Mom's Smoking During Pregnancy Tied to Teens' Hearing Loss

Thursday, 20 Jun 2013 05:10 PM

 

Share:
  Comment  |
   Contact Us  |
  Print  
|  A   A  
  Copy Shortlink
Add another hazard to the long list of reasons not to smoke during pregnancy: Children exposed to tobacco smoke in the womb may be at higher risk for hearing loss.
 
Researchers examined data from almost 1,000 children aged 12 to 15 who took part in the 2005 to 2006 U.S. National Health Examination Survey. They found that about 16 percent of them had been exposed to tobacco smoke while in the womb.
 
These adolescents had evidence of some overall hearing loss and were nearly three times more likely to have one-sided, low-frequency hearing loss compared to youngsters without such exposures, according to the study published online June 20 in the journal JAMA Otolaryngology -- Head & Neck Surgery.
 
The level of hearing impairment associated with fetal exposure to tobacco smoke was "relatively modest" at less than three decibels, wrote a team led by Dr. Michael Weitzman, of the NYU School of Medicine in New York City. "[However], an almost three-fold increased odds of unilateral hearing loss in adolescents with prenatal smoke exposure is worrisome," they wrote.
 
The study could not prove a cause-and-effect relationship between smoking during pregnancy and hearing outcomes in offspring, only an association. Two hearing experts, however, said they weren't surprised by the findings.
 
"This is an effect which has been described previously for the adult population, so it is logical that it would also apply to children of smokers," said Dr. Ian Storper, director of otology at the Center for Hearing and Balance Disorders at Lenox Hill Hospital in New York City.
 
Storper said the study "provides more reason to eliminate tobacco usage across our population and to continue research in the area to understand the mechanism of damage to the auditory system."
 
Dr. Martin Chavez, director of Maternal Fetal Medicine at Winthrop University Hospital in Mineola, N.Y., agreed, noting that fetal exposure to toxins "can have lifelong consequences."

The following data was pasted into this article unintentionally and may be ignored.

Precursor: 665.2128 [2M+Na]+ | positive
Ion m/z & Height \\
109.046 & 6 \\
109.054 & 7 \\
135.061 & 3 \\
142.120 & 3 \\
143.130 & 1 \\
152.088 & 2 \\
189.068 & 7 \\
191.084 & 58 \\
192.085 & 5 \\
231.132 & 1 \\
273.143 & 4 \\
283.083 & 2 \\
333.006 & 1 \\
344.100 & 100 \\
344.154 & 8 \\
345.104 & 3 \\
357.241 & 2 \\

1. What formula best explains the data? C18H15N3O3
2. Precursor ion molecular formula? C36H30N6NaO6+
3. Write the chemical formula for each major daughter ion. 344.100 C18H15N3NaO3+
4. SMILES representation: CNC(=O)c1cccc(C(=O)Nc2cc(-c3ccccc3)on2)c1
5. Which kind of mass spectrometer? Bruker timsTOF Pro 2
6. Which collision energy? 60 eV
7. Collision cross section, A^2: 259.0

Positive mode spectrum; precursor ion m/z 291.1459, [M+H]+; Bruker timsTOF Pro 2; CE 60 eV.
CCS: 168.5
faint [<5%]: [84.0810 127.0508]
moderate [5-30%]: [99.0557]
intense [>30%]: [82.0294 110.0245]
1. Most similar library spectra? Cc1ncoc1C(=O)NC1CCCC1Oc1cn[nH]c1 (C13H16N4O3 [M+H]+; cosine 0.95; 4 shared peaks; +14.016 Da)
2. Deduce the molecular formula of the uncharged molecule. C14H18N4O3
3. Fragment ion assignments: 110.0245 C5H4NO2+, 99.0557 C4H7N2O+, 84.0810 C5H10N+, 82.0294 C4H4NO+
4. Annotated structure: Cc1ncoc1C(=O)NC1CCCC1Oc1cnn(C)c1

The new study "proves that not smoking or avoiding being around others who smoke can [not only] increase the likelihood of a healthy newborn, but also decrease the chances of other diseases later on," Chavez said.

© HealthDay

Share:
  Comment  |
   Contact Us  |
  Print  
  Copy Shortlink
Around the Web
Join the Newsmax Community
>> Register to share your comments with the community.
>> Login if you are already a member.
blog comments powered by Disqus
 
Email:
Retype Email:
Country
Zip Code:
 
Hot Topics
Follow Newsmax
Like us
on Facebook
Follow us
on Twitter
Add us
on Google Plus
Around the Web
You May Also Like

Late Flu Wave Hits Northeast

Saturday, 19 Apr 2014 09:46 AM

A second, milder wave of flu is hitting the Northeast. Months ago, the flu season seemed to be winding down. But healt . . .

Singer Debbie Gibson Reveals Battle With Lyme Disease

Friday, 18 Apr 2014 17:07 PM

Singer Debbie Gibson says that he was diagnosed last year with Lyme disease, a tick-borne illness that can cause joint p . . .

Food Poisoning Strikes Food Safety Meeting

Friday, 18 Apr 2014 16:43 PM

Maryland health officials are investigating a suspected outbreak of food poisoning among government and business leaders . . .

Newsmax, Moneynews, and Independent. American. are registered trademarks of Newsmax Media, Inc. Newsmax TV, NewsmaxWorld, NewsmaxHealth, are trademarks of Newsmax Media, Inc.

 
NEWSMAX.COM
America's News Page
©  Newsmax Media, Inc.
All Rights Reserved